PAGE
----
[whatwg] "Content-Disposition" property for <a> tags
herenvardo at gmail.com
Mon Jun 6 10:27:34 PDT 2011
On Mon, Jun 6, 2011 at 6:59 PM, Dennis Joachimsthaler <dennis at efjot.de> wrote:
> Yes, I was trying to refer to the verbosity. There's no html attributes
> with dashes in them as far as I know, except for "data-", which are user-
> defined. This would kind of break the convention a little. I could think
> about having "contentdispo" or some shortname like this, it would fit
> "better" to what we currently have in html.
Maybe "disposition" could work? For the HTTP header, the "content"
part indeed refers to the content of the response; but on the case of
a link, the attribute would be referring to the linked resource,
rather than the actual content of the element. So it's more accurate,
we reduce verbosity, and we get rid of the dash, all of this without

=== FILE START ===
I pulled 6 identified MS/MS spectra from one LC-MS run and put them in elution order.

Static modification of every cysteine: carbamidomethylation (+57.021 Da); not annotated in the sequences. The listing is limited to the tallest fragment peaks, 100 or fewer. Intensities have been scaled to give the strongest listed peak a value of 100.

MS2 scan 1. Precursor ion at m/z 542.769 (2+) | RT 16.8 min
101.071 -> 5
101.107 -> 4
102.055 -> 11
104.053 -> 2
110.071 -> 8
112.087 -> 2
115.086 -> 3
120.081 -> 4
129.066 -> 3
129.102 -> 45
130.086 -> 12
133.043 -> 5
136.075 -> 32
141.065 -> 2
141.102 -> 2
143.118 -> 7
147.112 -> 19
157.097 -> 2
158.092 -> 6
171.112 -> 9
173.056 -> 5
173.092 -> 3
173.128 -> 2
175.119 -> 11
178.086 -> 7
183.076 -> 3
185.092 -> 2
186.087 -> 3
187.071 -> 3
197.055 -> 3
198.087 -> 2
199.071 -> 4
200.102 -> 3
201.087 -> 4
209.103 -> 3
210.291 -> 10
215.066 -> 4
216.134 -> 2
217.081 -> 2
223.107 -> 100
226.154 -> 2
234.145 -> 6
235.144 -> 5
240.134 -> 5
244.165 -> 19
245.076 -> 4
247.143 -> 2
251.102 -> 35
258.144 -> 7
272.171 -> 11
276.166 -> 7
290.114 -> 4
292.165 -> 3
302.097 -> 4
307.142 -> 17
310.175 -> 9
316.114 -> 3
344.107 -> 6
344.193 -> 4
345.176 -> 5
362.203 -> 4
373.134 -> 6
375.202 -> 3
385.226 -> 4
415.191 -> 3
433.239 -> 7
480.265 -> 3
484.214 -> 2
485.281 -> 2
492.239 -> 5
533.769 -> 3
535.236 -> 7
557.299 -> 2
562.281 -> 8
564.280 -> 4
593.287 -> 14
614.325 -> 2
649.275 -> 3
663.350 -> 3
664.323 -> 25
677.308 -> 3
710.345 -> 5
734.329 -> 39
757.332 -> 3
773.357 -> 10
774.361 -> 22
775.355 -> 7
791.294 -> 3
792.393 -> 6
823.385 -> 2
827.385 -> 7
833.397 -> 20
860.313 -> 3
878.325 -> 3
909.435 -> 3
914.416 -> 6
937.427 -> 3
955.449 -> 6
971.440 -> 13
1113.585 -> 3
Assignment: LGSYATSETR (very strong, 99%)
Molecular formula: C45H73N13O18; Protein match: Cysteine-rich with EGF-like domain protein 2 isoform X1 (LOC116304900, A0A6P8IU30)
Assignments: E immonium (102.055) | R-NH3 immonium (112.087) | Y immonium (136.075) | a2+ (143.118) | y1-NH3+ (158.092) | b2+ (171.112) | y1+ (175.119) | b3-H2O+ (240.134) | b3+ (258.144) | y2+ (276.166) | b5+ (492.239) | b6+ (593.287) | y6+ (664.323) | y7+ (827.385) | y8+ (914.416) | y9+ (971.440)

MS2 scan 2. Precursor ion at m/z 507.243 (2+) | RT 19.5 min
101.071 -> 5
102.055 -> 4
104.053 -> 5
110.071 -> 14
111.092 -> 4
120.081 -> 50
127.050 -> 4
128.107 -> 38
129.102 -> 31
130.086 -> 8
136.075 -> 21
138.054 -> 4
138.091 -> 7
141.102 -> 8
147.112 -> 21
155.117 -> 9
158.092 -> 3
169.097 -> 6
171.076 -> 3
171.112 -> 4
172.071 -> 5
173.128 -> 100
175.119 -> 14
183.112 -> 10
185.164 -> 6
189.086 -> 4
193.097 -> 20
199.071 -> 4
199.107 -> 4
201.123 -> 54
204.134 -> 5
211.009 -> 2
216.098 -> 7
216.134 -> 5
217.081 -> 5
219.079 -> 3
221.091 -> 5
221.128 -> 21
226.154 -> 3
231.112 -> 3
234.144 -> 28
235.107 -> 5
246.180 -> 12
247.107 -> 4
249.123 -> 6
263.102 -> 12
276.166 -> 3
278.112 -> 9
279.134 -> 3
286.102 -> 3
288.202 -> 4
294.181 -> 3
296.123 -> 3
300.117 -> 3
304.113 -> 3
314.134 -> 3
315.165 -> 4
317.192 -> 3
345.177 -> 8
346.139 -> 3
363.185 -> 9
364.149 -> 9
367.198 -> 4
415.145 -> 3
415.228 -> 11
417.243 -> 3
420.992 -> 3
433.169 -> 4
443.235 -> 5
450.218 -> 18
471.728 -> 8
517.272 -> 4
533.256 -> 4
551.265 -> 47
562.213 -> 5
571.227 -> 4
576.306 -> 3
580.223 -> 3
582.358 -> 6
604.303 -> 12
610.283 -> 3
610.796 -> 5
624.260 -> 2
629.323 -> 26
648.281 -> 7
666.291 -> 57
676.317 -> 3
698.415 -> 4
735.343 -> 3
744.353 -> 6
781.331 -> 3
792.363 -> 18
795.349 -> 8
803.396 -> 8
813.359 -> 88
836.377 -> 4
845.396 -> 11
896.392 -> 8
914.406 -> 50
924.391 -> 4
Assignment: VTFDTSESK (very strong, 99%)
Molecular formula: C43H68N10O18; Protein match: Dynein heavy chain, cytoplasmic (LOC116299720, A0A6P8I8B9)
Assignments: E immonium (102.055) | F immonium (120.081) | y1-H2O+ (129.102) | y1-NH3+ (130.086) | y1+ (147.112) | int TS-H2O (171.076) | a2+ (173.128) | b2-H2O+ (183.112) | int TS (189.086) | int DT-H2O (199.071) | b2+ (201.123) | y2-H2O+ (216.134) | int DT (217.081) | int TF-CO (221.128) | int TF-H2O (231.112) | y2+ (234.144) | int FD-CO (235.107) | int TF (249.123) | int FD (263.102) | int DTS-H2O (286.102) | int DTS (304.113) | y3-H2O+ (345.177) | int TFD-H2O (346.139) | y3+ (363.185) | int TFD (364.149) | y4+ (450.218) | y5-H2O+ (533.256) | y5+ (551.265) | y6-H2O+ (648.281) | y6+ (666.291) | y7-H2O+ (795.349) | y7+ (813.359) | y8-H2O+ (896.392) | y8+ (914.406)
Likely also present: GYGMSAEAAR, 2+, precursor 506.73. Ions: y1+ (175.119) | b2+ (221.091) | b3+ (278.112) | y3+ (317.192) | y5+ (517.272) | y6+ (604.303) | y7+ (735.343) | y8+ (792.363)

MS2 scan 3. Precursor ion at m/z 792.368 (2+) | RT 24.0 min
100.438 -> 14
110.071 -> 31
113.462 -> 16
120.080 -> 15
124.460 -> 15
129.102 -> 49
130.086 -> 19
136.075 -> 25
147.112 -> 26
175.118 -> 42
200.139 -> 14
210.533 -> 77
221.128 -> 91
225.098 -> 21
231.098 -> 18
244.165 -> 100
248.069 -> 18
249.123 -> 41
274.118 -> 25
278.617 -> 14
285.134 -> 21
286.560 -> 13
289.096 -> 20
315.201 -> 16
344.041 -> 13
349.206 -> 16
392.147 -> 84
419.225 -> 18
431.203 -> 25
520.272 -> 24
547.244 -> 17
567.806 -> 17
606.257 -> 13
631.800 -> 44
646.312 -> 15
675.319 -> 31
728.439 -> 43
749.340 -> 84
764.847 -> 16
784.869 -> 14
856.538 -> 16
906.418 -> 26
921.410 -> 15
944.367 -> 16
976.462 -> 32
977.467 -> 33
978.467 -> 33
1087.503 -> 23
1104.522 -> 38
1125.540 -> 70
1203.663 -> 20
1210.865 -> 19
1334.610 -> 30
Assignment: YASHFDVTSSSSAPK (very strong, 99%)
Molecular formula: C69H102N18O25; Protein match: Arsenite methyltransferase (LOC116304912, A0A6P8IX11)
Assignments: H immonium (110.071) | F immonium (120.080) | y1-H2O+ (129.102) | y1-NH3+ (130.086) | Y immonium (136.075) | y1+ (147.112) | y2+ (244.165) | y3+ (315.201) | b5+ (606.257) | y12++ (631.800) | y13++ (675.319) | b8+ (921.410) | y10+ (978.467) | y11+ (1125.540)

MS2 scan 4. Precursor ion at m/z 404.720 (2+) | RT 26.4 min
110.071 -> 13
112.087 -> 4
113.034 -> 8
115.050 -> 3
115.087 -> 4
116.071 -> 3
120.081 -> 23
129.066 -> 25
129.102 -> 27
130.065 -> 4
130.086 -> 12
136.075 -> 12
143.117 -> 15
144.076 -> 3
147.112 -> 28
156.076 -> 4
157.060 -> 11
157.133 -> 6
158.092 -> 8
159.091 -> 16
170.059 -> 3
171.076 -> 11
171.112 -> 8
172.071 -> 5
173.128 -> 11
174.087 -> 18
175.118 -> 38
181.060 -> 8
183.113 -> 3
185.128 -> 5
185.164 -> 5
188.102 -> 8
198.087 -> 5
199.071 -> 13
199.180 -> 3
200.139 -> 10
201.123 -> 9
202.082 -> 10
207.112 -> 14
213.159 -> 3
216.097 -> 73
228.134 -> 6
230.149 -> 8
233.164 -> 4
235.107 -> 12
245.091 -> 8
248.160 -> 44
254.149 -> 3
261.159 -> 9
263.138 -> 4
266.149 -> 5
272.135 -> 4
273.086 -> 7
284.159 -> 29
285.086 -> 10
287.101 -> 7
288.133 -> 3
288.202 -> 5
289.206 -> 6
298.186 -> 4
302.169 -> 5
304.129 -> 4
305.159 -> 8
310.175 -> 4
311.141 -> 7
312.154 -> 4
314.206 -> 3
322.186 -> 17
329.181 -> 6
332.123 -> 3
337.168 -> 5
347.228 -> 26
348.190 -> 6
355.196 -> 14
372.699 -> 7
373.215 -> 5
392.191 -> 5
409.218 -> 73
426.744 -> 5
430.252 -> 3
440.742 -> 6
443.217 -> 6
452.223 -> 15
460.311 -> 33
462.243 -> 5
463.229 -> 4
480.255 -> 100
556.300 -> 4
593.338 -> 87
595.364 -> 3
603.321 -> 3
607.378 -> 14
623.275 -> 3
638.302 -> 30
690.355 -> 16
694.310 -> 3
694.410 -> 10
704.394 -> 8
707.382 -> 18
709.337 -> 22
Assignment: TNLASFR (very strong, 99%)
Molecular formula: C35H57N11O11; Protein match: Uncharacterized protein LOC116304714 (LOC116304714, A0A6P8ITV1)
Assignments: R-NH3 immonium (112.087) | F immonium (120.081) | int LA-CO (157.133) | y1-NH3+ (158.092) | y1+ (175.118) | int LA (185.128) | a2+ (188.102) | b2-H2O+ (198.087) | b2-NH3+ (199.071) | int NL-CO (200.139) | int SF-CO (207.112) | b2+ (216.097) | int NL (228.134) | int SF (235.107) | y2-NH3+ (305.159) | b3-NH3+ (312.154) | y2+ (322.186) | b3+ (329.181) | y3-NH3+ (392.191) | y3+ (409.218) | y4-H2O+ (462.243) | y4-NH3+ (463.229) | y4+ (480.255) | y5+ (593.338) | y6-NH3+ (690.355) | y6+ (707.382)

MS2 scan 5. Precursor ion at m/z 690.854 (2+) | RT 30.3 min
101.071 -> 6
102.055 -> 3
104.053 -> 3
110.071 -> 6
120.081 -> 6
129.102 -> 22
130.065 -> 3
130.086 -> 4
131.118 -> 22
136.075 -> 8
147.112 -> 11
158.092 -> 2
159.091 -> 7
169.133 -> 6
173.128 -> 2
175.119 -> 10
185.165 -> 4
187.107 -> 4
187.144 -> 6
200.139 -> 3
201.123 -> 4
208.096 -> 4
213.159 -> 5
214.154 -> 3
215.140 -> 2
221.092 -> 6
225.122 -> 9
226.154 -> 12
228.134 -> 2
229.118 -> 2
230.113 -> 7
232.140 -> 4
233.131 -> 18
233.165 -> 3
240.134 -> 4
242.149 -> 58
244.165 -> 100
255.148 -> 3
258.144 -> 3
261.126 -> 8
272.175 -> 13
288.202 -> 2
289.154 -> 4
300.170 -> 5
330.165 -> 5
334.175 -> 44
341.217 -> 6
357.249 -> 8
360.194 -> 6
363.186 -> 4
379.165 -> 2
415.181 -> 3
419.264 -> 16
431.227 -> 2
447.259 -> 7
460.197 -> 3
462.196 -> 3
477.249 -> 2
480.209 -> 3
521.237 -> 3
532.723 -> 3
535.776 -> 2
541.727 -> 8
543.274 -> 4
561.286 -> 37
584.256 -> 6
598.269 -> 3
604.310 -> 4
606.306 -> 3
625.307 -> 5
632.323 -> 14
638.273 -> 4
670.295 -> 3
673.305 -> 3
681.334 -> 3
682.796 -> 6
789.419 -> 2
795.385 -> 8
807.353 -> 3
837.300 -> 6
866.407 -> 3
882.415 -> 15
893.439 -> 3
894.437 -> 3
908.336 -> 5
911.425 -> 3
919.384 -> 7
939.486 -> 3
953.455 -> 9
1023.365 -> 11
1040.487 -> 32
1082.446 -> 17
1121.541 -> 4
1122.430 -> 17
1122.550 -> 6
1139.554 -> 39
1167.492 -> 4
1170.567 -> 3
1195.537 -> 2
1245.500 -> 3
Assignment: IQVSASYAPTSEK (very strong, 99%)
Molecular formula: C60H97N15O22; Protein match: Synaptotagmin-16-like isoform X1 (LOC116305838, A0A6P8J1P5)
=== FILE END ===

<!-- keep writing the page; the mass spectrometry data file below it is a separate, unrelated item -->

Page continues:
having to make the name less explicit nor relying on an arbitrary
abbreviation (ie: why "dispo" and not "disp" or "dispos"? Since there
isn't a clear boundary, it could be harder to remember; but dropping
the "content-" part seems more straight-forward).
> Again, html convention: Currently html only has one "statement" in every
> (which is also ANOTHER language: css).
Well, meta elements with a http-equiv attribute normally have a full
HTTP header (including parameters if needed) in their content
attribute, so I see no issue in taking a similar approach. After all,
HTTP _is_ another language (or protocol, to be more precise, but
protocols are still a kind of languages).
> Seems cleaner to me if we stay to the "standard" and not change the syntax
HTTP is also a standard. So we could stick to it. It all boils on a
choice of which standard we honor above the other. Seeing that HTTP is
an actual standard, rather than a mere convention, and we are actually
"borrowing" a feature from it, it looks like the "winner" to me.
> Please tell me if I missed anything here!
>From the top of my head, @class is defined to be a space-separated
list of class names. Sure, it is a simpler syntax, but it's still a
multiple content attribute. I think there are some more cases, but I
can't recall any right now.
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